Presumably there has to be a limit as to how small the item could shrink? I suppose when it comes to the point where Cadbury’s starts bundling tweezers and magnifying glasses with the Milk Tray then things have to change.

I look at unit prices so it does not matter whether the price or package size changes. What I object to is reducing the amount in a pack without making the pack smaller. That is deception.

Option four in the poll has bowled us a bit of a bumper, bearing in mind the preamble across the top of the chart. It’s too early in the day for me to get my head around that one.

I read that and decided that I needed to sleep for another half hour:
“Yes, I stopped because the price went up even though the price went down”

Gets my vote. 💤

Morning! All this up and down malarky was giving me a headache, so I’ve simplified the poll a little bit 😀 Sorry about that!

So what have I voted for Patrick?

In each case the size had reduced, with only the price increasing, staying the same or decreasing. So in this case, the price increased even though the size had reduced.

Reminds me of the song
Like the circles that you find
In the windmills of your mind

What I do depends on the circumstances and is not consistent. There’s not even an option to spoil my ballot paper by selecting more than one option.

A superb song, based closely on a Bach invention.

Dilution is my biggest bugbear. A number of products have the same volume at the same price but the composition has changed and what was once viscous is now runny. It used to be called adulteration.

It’s easy to add inexpensive materials that allow the viscosity to remain unchanged but conceal dilution of the active ingredients. Washing-up liquids offer plenty of examples that show up in Which? testing.

John wrote: “It used to be called adulteration.” Maybe we should put children in charge. Youthful honesty.

Honey can be both. I prefer to buy it runny, it’s much more versatile.

The above question is something of a double edged sword. Shrinkflation is OK if it means you eat less and therefore lose weight, but deceipt is unpardonable, especially when carried out in such a covert manner.

If a product shrinks and it is sold in the original packaging and I am tricked into believing I am buying the same amount at the same price as before, that is tantamount to fraud in my view. If, on the other hand, the product stays the same size and I am aware that it has increased in price, I then know exactly what I am paying for and it enables me to decide whether or not to buy it or look for an alternative at a more competitive price. Shrinking a product without shrinking the price to correspond with the smaller amount in the same packaging stifles competition and ensures continuity of consumer custom, but only short term until some loyal customers decide they can’t live without it and will continue to pay the same for less, come what may. It’s a very unethical and underhanded way to operate and it should be made illegal under the Sale of Goods Act.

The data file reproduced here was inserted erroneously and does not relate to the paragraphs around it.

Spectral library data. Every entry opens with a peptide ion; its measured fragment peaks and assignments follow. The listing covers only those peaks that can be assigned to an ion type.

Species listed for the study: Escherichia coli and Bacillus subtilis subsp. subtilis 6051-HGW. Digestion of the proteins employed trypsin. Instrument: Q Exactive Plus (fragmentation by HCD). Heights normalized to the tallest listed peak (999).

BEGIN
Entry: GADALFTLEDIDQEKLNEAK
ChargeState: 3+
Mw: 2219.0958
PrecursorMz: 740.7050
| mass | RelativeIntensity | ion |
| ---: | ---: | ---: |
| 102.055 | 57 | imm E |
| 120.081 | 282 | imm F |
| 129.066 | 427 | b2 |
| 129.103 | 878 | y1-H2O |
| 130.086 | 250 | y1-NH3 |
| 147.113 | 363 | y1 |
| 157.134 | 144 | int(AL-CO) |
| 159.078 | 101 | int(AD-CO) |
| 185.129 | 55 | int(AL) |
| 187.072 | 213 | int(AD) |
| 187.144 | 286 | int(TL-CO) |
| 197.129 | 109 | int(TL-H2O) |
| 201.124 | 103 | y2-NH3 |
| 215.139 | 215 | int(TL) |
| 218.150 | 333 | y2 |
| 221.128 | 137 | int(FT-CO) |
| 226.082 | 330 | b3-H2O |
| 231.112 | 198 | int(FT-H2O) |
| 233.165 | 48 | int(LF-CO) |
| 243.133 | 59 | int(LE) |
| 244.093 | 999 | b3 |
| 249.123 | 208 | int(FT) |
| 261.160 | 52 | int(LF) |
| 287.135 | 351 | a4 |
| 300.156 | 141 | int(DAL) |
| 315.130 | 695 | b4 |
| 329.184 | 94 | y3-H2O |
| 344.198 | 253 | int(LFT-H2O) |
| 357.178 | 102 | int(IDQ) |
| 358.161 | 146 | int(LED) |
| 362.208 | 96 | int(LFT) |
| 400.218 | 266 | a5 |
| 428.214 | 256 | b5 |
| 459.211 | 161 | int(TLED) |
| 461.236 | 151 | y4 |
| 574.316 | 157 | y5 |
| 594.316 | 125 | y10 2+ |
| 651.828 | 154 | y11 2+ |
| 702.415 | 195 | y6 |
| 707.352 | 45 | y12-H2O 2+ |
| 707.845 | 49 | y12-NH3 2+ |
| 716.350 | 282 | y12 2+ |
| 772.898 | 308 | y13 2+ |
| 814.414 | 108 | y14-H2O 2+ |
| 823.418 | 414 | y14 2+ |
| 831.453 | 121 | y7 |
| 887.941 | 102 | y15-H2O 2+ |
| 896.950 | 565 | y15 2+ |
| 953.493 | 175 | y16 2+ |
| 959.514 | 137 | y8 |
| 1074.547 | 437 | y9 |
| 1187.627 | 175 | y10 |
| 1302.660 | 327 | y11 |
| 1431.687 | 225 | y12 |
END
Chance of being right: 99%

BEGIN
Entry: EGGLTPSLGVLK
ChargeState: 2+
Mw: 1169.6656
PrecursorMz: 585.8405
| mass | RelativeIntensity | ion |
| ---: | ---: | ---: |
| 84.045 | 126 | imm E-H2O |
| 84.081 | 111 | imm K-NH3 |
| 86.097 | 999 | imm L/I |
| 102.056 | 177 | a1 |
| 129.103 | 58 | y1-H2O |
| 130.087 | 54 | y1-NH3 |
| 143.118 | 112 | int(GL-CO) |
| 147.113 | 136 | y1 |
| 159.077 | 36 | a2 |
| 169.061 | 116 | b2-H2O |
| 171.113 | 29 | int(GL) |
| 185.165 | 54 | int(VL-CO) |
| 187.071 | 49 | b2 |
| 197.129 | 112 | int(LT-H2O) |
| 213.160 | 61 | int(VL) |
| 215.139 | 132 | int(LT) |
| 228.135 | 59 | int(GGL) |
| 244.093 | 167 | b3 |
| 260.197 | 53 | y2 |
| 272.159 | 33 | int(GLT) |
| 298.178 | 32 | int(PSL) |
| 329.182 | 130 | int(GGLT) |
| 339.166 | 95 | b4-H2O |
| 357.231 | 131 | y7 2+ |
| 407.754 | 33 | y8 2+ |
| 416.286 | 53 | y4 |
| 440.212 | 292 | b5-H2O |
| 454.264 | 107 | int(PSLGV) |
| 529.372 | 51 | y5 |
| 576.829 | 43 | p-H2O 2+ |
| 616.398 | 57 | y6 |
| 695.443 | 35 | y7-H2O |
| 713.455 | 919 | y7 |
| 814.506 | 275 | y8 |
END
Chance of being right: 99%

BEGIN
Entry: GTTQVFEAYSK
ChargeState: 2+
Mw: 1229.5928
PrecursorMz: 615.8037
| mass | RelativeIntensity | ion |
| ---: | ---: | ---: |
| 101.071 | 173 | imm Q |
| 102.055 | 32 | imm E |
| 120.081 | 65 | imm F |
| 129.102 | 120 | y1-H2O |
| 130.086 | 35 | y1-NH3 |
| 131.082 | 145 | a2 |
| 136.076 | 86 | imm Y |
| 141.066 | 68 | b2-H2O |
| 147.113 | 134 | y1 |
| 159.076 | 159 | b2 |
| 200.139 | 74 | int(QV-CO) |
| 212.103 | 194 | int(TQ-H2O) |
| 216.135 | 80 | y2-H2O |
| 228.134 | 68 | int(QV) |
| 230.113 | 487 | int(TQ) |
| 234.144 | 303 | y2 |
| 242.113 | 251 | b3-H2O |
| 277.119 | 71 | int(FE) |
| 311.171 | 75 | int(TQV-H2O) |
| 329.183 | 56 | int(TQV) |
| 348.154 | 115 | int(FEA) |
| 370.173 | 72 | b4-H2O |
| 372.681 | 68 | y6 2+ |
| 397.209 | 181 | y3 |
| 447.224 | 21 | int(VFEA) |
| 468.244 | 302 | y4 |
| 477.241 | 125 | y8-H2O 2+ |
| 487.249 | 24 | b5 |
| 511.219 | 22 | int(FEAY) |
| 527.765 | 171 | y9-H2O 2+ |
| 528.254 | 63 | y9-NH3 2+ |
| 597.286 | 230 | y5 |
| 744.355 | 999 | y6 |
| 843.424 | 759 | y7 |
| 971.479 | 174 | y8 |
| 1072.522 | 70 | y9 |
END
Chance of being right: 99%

So, on the basis that I still believe honesty is always the best policy, I would not knowingly buy any goods that have the capacity to fool me into believing I am purchasing the same amount for the same price as before, and subjecting me to the very unpleasant realisation I had been well and truly hoodwinked.

Winnie would definitely be miffed at the thought of shrinking runny hunny.

Quite so.

Isn’t it funny how a bear likes honey?
Buzz, buzz. I wonder why it does.

A.A. Milne

A lot of under-the-sink products have been diluted I think and although they might still be as viscous they don’t perform so well for the amount used. This has also been happening with toothpaste, shower gel, shaving foam and gel, moisturising cream and almost anything where water [or aqua as they like to call it] is a significant ingredient. Commercial aquabatics.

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I suppose they have had to reduce the number in the packet because they have reduced the size of the fish fingers almost to the irreducible minimum. Fishes’ little fingers. The consequence has been a higher breadcrumb to fish content ratio which is not why people buy fish fingers.

Michael P says:
11 March 2017

I voted that I still buy the product. But I buy it less frequently, e.g. chilled ready meals such as the one which has gone down in weight and had its composition downgraded (wrapped in bacon has become a small bacon blanket on top of the chicken which contained cheese and now has only a slab of mousetrap under that bacon).
And what about the stuff that spreads straight from the fridge that is £3.25 a packet but £5 for 2 once in a while? So it’s really £2.50 if you time your purchases correctly and keep an eye on the best-before date. It’s still outrageously expensive but I suppose the manufacturers think we are pleased with our being so astute. Well, if I can’t get a £2.50 “bargain” I buy Tesco’s own for 99p though that doesn’t taste as good.